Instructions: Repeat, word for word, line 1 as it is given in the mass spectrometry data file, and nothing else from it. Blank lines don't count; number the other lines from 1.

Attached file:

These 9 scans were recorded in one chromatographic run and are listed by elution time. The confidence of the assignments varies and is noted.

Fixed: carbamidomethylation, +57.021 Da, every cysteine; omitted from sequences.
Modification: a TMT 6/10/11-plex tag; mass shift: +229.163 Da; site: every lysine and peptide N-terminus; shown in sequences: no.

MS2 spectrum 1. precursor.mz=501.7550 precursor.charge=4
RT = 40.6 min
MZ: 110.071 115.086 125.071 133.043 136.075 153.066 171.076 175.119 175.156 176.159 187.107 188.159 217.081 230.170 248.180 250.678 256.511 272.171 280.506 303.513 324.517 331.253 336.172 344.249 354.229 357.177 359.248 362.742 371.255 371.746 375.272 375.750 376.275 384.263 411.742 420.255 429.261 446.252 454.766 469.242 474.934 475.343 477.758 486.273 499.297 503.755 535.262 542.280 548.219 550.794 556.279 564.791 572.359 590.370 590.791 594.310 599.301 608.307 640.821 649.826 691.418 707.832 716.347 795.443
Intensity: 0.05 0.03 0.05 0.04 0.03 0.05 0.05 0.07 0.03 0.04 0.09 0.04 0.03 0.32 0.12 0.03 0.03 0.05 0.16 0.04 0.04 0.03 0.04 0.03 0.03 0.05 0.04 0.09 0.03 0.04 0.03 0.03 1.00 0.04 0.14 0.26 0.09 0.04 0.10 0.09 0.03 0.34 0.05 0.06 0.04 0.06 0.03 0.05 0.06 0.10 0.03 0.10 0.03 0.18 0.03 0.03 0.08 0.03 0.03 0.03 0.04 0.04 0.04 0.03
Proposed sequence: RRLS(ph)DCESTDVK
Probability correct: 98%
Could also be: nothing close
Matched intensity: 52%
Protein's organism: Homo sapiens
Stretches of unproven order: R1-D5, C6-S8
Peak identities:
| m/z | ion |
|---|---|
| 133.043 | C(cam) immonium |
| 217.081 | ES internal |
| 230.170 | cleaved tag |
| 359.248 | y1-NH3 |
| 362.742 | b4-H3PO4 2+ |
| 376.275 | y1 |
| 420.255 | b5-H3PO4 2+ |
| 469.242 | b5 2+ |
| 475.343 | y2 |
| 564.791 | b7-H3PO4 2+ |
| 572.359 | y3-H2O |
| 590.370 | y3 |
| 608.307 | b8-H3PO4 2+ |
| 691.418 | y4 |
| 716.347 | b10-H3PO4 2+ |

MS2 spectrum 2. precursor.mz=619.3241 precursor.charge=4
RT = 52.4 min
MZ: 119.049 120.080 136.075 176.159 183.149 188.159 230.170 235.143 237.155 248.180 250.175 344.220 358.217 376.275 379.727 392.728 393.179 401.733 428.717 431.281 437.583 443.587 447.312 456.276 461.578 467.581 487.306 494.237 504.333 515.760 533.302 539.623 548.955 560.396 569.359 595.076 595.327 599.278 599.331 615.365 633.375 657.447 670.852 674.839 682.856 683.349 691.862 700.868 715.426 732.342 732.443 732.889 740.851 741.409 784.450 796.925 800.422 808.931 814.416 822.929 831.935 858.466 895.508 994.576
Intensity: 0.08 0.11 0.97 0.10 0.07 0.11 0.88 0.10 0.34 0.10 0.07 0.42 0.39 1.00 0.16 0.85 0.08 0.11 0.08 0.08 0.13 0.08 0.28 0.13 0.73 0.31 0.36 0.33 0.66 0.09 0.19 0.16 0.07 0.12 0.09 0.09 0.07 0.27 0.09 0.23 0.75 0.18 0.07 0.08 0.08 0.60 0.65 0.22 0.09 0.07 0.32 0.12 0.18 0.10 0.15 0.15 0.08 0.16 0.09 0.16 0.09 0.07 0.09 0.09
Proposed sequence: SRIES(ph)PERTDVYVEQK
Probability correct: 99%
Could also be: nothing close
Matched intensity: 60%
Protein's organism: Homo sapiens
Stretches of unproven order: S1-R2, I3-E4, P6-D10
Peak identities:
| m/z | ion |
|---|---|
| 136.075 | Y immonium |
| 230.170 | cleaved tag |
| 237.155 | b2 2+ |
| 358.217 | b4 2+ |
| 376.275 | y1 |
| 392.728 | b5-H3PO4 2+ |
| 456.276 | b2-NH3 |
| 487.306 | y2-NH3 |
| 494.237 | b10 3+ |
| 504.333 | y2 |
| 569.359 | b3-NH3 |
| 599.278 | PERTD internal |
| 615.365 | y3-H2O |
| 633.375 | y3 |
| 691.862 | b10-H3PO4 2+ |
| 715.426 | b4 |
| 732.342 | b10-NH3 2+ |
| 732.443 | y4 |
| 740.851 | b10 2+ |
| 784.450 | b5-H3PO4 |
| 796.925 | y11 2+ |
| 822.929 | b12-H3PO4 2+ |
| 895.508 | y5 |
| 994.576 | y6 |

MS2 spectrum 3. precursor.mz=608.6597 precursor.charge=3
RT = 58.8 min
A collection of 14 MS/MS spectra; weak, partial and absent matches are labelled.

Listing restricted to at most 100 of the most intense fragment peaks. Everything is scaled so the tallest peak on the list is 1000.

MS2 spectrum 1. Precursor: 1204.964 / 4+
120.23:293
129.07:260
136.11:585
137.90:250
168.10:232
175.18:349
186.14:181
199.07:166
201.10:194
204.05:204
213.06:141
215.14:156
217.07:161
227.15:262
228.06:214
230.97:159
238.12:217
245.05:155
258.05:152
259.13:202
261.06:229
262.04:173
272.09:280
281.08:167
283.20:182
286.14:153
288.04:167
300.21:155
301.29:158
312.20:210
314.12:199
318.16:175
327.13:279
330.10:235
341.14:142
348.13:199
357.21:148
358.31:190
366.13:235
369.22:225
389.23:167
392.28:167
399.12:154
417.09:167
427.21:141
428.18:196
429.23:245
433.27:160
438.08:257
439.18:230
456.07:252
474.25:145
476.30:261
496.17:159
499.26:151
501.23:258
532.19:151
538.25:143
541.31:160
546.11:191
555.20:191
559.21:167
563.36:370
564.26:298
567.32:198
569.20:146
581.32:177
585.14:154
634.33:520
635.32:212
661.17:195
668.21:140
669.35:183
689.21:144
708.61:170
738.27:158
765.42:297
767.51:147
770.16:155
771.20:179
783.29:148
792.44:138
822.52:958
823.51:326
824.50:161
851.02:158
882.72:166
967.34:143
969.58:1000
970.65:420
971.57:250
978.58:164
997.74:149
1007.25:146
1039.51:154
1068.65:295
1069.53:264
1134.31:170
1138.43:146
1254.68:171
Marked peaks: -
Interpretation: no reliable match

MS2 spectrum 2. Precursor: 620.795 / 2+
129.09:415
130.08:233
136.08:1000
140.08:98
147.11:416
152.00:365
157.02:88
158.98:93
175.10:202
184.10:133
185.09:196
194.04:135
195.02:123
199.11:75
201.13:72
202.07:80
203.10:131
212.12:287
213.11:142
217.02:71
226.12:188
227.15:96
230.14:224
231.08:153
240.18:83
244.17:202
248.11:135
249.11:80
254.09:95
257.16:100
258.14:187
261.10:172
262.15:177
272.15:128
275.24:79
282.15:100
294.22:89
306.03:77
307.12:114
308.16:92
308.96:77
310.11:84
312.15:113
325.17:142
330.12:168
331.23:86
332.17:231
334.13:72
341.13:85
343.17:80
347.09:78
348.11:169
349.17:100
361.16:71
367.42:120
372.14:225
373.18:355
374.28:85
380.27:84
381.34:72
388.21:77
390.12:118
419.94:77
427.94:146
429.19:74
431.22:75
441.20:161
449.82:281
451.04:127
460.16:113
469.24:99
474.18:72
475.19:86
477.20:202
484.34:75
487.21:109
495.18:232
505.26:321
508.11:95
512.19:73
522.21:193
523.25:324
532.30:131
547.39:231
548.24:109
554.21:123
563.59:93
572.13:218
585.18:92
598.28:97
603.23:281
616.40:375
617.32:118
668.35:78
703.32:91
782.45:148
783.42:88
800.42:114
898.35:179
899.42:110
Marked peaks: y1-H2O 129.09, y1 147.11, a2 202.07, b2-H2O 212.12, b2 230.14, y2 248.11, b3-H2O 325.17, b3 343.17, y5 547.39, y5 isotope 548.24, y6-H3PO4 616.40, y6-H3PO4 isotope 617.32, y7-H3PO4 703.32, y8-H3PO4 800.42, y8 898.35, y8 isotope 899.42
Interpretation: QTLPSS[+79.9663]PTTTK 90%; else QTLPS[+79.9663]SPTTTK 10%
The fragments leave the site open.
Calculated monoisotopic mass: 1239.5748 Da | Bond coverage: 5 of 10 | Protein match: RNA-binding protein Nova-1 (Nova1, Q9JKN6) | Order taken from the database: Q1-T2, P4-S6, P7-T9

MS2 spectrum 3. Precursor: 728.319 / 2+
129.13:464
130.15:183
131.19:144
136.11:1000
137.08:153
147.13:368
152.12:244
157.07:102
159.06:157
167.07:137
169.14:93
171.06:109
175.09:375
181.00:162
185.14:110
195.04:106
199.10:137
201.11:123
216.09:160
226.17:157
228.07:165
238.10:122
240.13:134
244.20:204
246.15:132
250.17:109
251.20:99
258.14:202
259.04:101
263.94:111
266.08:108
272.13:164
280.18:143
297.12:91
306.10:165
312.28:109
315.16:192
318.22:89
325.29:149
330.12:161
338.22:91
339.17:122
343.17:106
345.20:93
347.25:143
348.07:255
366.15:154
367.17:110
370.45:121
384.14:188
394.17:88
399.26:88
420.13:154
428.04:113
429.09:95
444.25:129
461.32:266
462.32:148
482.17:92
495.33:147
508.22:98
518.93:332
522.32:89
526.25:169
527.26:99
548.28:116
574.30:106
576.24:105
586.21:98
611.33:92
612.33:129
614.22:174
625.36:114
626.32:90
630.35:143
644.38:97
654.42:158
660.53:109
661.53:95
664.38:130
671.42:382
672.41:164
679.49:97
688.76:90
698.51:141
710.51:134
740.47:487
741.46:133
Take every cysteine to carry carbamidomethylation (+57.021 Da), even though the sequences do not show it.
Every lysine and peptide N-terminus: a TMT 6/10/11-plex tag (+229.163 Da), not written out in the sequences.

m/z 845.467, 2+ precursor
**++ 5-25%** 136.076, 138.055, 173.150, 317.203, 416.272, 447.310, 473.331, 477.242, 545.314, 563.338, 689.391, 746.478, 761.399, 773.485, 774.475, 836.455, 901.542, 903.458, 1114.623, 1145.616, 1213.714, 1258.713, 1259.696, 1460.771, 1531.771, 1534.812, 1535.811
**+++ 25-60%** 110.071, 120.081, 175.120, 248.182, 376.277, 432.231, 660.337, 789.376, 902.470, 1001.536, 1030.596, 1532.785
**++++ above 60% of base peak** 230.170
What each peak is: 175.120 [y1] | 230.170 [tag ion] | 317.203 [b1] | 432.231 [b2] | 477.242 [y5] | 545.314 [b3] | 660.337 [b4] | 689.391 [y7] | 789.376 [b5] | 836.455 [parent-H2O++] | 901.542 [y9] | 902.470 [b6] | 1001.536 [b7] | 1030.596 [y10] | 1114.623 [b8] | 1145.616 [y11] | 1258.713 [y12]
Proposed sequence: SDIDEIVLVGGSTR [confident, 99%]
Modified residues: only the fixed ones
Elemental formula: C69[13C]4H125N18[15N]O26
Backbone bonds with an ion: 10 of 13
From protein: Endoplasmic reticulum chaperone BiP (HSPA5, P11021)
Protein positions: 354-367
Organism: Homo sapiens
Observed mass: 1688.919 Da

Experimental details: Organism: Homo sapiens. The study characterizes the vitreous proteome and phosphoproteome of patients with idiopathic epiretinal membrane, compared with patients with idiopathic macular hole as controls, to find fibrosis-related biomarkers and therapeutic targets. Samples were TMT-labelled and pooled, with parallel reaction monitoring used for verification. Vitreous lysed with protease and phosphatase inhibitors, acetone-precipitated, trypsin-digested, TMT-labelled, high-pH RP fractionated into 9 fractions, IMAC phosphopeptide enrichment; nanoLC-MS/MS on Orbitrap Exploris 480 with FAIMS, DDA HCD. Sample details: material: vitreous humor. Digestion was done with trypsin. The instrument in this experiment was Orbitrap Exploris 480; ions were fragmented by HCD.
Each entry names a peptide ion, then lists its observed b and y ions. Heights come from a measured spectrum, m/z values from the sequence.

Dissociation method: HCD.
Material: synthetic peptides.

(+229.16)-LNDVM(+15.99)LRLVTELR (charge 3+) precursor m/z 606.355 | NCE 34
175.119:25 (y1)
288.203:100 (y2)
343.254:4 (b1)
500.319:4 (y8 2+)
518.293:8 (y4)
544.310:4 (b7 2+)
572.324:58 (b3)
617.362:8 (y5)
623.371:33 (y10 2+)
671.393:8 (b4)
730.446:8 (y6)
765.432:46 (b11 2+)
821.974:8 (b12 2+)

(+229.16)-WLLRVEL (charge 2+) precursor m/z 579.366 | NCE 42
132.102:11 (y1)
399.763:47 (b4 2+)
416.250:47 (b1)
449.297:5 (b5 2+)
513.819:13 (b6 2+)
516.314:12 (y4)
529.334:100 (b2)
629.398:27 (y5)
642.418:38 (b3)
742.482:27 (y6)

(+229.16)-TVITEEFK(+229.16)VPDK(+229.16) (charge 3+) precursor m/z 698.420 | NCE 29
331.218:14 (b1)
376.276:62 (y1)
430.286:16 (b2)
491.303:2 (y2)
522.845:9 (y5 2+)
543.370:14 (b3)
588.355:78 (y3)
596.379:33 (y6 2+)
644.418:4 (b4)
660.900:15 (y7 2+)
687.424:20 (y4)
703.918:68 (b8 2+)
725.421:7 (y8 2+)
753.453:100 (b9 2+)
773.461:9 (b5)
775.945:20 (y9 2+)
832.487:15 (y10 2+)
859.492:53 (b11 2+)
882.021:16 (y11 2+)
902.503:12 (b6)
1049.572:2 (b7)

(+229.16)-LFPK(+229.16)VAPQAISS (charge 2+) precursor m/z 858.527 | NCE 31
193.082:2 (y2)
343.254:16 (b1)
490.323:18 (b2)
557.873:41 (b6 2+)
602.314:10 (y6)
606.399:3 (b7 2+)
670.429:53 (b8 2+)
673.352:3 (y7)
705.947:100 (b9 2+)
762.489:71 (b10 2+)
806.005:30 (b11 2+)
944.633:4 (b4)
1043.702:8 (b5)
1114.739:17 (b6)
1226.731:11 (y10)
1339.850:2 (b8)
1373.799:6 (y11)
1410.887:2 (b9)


These 9 scans were recorded in one chromatographic run and are listed by elution time. The confidence of the assignments varies and is noted.